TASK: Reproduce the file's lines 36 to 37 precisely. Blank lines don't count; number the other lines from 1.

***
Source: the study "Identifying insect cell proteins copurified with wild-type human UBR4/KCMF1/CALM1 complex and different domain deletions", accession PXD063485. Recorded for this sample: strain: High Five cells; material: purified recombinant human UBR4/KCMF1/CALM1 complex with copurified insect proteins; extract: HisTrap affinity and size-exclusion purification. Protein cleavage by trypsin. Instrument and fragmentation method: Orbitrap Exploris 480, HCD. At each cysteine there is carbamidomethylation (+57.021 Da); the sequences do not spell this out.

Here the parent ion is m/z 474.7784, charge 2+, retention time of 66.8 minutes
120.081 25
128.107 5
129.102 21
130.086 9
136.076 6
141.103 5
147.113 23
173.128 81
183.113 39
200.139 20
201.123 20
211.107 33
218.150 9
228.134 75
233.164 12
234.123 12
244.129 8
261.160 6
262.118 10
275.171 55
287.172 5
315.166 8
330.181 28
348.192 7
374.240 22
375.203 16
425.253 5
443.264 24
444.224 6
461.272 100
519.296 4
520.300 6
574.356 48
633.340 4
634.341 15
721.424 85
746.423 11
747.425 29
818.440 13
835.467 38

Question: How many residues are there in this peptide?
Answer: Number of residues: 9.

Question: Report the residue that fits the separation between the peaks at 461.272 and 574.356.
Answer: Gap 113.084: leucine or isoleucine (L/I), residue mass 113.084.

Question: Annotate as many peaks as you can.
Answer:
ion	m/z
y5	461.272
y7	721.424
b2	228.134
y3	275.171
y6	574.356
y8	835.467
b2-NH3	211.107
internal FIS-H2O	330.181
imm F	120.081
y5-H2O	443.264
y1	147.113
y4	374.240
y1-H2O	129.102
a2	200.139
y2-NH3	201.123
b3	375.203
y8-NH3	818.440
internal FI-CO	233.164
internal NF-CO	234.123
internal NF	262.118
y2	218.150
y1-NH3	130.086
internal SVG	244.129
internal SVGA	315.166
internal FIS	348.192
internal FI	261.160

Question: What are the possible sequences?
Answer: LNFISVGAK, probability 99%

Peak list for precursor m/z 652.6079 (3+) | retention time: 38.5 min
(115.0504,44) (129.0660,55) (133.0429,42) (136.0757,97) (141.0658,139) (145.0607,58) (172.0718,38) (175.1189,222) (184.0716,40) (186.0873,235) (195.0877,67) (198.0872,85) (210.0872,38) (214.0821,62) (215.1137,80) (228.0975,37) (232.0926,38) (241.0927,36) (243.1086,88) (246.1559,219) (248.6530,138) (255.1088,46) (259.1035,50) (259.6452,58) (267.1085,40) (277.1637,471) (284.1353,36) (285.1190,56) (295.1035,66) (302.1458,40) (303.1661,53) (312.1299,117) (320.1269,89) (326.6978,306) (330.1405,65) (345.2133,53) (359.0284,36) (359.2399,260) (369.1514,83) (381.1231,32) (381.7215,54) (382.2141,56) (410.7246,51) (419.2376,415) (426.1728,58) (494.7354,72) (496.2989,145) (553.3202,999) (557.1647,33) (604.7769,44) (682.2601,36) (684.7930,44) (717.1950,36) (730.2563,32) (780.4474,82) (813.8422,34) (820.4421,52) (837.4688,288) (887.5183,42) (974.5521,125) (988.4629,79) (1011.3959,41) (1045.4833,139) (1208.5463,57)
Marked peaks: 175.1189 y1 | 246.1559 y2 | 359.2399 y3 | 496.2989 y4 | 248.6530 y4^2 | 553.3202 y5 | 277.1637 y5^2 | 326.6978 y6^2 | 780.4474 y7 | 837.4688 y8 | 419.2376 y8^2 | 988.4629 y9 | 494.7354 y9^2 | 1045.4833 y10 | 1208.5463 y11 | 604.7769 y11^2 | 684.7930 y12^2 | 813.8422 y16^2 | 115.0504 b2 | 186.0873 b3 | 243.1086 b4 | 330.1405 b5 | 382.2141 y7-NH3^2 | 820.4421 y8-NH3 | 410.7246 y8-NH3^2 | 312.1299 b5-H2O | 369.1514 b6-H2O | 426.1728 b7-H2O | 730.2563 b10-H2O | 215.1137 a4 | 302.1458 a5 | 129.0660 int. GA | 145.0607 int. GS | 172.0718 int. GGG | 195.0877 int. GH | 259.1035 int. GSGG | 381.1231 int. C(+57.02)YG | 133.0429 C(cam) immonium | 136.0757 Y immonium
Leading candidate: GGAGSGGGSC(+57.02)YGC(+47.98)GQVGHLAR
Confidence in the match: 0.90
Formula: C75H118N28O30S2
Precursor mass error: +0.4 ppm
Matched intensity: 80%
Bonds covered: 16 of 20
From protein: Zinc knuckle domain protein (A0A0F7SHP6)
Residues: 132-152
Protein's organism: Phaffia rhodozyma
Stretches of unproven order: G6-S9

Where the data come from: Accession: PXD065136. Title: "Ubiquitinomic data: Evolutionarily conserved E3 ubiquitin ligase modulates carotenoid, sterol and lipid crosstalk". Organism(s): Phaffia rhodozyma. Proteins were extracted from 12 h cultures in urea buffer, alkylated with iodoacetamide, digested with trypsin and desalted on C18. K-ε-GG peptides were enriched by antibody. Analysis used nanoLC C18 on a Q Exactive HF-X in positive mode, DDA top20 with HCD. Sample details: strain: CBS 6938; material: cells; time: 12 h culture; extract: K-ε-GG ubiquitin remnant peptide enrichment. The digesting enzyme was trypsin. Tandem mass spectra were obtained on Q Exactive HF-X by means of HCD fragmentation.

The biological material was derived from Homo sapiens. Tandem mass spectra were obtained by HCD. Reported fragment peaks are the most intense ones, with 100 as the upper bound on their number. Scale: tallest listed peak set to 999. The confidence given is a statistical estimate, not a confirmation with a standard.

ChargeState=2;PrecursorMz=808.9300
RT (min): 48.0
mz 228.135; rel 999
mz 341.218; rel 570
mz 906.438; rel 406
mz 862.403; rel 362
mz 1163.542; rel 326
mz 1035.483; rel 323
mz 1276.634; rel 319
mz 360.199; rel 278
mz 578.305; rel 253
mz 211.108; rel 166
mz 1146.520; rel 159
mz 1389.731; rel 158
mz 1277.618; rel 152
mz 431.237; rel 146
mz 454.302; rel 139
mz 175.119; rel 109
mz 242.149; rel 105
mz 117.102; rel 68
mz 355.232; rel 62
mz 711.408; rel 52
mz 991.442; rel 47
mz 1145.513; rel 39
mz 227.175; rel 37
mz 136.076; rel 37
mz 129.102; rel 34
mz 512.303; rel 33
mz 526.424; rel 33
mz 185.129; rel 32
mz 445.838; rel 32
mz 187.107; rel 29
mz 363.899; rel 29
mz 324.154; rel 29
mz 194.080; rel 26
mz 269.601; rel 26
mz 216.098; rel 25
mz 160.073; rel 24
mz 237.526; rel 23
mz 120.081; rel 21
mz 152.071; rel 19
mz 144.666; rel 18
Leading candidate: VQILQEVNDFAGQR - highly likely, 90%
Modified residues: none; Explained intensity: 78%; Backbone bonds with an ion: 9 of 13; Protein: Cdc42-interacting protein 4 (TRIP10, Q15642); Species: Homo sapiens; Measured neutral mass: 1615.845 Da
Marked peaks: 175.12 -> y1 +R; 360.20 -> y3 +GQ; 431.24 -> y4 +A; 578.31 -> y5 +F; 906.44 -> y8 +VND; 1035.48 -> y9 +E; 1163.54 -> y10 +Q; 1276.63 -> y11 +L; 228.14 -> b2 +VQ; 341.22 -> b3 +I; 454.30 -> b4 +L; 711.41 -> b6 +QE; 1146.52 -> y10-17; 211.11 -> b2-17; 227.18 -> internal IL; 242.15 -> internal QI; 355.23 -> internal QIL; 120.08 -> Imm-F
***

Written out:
633.340 4
634.341 15